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What is a Lesson Plan?

What is a lesson plan? This seems to confound new teachers. A lesson plan is a written document of what you plan to teach.

How Do I Write a Lesson Plan?

There is no industry standard for a lesson plan. Most include some form of an objective, procedures, and assessment. Other possible parts of a lesson plan are equipment needs, introduction, warm up, conclusion, standards....(see sample lesson plan)

Some schools want everyone to follow a template. Others do not. Some schools review lesson plans weekly. Others do not. Some schools post lesson plans online. Others do not. The only constant is that a lesson is done prior to teaching a lesson.

Be prepared with a week’s worth of lesson plans. Keep a set of emergency lesson plans available as well.

Writing a lesson plan gets easier over time but it still takes time. It may feel like work overload at times but it has to be done.

Reflect after you teach a lesson. Note what was and was not effective, and any new ideas you may have for the next time you teach that lesson plan.

Sample Lesson Plan

(Note:  This is a basic lesson plan template.  Some situations may require more or less information to be included in a lesson plan.)  

Activity: Kickball Game

Objectives:

  1. To practice kicking a moving ball. (A more formal written objective is "Students will successfully kick a moving ball 80% of the time". An essential question format may read "What do I need to do to successfully kick a moving ball?) 
  2. To practice base running.
  3. To practice fielding, catching and throwing a playground ball.
  4. To understand the rules and procedures of a kickball game.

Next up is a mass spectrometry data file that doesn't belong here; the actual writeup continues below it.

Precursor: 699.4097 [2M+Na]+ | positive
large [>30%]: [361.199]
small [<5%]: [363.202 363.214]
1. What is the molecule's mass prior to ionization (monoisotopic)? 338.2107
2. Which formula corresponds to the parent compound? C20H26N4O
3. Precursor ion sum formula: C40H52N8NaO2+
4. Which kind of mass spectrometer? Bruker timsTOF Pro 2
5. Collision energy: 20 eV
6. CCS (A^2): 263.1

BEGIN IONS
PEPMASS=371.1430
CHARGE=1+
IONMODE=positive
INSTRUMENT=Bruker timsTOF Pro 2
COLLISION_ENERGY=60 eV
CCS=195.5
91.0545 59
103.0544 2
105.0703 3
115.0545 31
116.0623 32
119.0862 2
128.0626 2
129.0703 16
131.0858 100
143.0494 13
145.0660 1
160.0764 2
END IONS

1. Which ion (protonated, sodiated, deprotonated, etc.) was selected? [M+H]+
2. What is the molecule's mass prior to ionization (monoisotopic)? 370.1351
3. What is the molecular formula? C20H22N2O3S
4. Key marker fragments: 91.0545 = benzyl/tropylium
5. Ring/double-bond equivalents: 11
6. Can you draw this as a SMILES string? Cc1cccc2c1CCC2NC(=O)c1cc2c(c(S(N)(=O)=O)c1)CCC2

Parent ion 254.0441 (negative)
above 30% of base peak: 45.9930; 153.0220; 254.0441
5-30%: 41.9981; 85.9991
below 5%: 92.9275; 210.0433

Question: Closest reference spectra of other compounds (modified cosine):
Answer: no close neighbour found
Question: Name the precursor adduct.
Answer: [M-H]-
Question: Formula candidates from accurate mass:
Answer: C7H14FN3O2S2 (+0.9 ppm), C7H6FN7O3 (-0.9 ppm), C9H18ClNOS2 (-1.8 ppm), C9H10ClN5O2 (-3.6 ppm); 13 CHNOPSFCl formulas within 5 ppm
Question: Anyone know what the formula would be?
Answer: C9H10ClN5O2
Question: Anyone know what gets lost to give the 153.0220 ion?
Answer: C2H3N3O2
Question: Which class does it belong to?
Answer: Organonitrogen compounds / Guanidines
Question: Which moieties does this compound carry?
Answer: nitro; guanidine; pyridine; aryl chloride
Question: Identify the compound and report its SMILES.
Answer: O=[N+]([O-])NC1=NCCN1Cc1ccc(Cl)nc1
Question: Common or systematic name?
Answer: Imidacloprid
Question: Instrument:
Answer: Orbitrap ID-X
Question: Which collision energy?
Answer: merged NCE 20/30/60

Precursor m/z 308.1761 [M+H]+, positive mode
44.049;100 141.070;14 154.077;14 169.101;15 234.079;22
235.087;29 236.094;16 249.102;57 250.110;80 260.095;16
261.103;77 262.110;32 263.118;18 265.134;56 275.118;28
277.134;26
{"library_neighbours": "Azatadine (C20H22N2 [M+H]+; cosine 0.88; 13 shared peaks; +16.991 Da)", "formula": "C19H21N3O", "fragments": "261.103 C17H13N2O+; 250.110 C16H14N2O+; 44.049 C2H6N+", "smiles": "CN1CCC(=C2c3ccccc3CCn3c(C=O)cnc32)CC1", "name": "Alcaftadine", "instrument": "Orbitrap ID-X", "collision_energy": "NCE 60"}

5. To work cooperatively with peers.

NJ Comprehensive Health and Physical Education Standards 2.5 and 2.6.

Procedures:

  1. Take attendance.
  2. Introduction: This part could include the history of Kickball, a poll question (such as "How many people have played kickball?", fun facts/trivia about kickball, and/or current events related to the activity. 
  3. Warm up: Add details of what you will do here.  This should include a cardiovascular component that may or may not be related to the activity.
  4. Explain the game.  Add details about the rules and procedures of the activity.  Be concise. 
  5. Divide the class into two teams. Designate which team will kick first and which team will be in the outfield.
  6. Begin the activity.  Monitor and provide feedback, as needed.
  7. Cool down.  List exercises and/or stretches.
  8. Conclusion.  Examples:  Review the rules. Highlight some of the strategies of the game.  Preview the next skill or activity to be taught.

Assessment: Student Participation, Student Preparation, Observation. 

Equipment Needs: 

  1. One playground ball (outdoor play) or large foam ball (indoor play.)
  2. Three rubber bases.
  3. One rubber home plate.